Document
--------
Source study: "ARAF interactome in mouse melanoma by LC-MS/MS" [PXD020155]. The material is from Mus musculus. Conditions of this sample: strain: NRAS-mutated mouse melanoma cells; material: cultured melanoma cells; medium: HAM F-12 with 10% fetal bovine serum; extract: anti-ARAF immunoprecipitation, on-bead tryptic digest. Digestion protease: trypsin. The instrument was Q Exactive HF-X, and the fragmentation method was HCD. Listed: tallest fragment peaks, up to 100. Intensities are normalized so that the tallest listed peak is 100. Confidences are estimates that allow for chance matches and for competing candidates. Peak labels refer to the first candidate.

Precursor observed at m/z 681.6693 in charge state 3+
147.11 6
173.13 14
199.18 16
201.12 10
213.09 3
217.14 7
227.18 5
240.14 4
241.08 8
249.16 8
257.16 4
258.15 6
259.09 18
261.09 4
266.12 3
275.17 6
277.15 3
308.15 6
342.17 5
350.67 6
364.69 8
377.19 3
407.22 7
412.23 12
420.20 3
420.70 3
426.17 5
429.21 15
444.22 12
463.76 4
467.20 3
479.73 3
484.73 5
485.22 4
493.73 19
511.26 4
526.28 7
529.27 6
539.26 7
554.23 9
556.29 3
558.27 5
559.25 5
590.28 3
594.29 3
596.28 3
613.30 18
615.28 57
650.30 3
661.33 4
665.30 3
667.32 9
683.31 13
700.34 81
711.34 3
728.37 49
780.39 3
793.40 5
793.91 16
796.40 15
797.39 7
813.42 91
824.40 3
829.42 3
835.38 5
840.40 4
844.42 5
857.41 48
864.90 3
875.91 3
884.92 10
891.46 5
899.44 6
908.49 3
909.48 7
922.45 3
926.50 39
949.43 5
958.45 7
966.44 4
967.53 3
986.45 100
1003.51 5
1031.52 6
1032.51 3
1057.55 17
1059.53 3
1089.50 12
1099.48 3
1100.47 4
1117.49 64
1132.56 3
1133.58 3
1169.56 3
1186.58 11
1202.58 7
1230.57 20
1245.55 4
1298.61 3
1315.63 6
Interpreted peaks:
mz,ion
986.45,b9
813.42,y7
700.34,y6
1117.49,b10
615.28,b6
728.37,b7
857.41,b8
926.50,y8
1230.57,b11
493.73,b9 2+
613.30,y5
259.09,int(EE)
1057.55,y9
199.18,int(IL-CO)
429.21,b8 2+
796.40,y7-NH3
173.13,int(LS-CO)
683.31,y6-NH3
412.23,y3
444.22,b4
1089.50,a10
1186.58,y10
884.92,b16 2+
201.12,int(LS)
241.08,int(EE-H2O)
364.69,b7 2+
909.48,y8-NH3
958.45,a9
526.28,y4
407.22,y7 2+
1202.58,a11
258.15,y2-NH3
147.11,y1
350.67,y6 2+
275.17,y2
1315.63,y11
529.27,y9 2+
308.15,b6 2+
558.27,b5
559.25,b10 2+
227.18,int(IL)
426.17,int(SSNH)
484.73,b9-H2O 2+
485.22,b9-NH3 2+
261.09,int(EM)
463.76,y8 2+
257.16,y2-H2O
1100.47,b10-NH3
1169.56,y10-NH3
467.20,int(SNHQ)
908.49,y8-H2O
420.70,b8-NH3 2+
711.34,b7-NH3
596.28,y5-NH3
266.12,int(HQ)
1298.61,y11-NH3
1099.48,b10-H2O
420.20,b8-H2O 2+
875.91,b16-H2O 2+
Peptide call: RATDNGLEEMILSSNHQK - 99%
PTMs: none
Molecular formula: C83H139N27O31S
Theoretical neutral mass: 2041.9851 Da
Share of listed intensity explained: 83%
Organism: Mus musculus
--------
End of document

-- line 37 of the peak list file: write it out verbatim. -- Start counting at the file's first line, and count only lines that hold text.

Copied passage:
493.73 19